The chart over the page compares the performance of the stylised Australian share portfolio and the S&P/ASX 200 TR Index against that of the Morningstar Australia Multisector Aggressive Market Index. The Aggressive Market Index is a benchmark for diversified funds that have more than 80% exposure to growth asset classes such as shares and property, so is an appropriate comparison for the stylised SMSF portfolio. As at 30 June 2018, the Index had a 45% exposure to International Shares.
Over this period, the stylised portfolio has produced a return of 5.12% p.a., compared to 9.76% p.a. from the Morningstar Index, underperforming by 4.64% p.a. Again, the stylised portfolio has taken on additional risk (50% more, 12.3% versus 7.8%). The drawdown statistics are also alarming, with the maximum drawdown of the Morningstar Index being only 9%, compared to 21% for the stylised portfolio.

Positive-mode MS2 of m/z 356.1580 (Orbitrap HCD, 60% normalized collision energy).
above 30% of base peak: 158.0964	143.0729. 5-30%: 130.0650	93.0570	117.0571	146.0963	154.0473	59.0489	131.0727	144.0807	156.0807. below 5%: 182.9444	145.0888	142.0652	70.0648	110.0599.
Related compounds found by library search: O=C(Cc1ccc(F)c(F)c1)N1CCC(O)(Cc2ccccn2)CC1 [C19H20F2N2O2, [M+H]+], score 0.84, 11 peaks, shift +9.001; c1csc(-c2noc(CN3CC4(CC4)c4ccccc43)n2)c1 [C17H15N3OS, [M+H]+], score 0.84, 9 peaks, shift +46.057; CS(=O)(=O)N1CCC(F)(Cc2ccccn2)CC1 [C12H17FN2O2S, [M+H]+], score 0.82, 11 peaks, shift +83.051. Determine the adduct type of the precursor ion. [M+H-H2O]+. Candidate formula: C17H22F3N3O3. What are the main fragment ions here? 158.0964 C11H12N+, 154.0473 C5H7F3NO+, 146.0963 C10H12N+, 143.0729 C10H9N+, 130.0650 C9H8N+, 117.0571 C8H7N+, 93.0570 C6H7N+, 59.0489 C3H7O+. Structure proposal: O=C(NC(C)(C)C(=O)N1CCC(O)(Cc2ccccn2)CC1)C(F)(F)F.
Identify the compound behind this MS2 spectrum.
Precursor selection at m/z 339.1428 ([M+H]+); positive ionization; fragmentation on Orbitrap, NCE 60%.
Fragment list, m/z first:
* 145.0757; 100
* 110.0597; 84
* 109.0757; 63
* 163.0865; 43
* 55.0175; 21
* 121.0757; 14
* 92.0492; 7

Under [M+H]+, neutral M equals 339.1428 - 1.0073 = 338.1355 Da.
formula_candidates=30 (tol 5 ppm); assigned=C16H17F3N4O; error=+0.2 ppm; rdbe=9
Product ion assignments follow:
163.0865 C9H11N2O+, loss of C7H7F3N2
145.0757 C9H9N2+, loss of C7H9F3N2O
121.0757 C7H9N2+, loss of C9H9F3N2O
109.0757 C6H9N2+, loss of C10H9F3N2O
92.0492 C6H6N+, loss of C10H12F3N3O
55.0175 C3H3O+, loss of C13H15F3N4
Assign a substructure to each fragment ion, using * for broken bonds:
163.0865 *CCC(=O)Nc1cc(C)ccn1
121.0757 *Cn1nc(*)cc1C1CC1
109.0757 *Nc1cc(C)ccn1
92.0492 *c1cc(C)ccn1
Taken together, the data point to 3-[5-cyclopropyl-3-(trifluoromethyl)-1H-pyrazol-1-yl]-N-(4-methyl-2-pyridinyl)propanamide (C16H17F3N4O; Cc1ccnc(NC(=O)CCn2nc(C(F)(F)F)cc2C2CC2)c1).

The sector tilts are more pronounced when compared to the Morningstar Index rather than the S&P/ASX 200 Index. Financials represent a more balanced 23% of the Morningstar Index, which is significantly lower than the stylised portfolio’s 51%. The stylised portfolio has no exposure to Technology. This sector represents 11% of the Morningstar Index.
It would appear as though the vast majority of SMSF Trustees remain self-directed and have made decisions that have impacted upon the performance of their portfolios. Unfortunately, a love of domestic banks and corporations such as Telstra has cost many SMSF trustees exposure to overseas assets, many of which have outperformed Australian assets.
Asset allocation decisions are involved and complicated. They require an understanding of a range of different matters. At GFM, we spend a great deal of time using the available tools we have to give us the edge when selecting investments and constructing portfolios.
This is where good advice can make a difference. While an SMSF is ultimately the responsibility of the Trustees to manage, they should be seeking the help of professionals to achieve more optimal investment outcomes.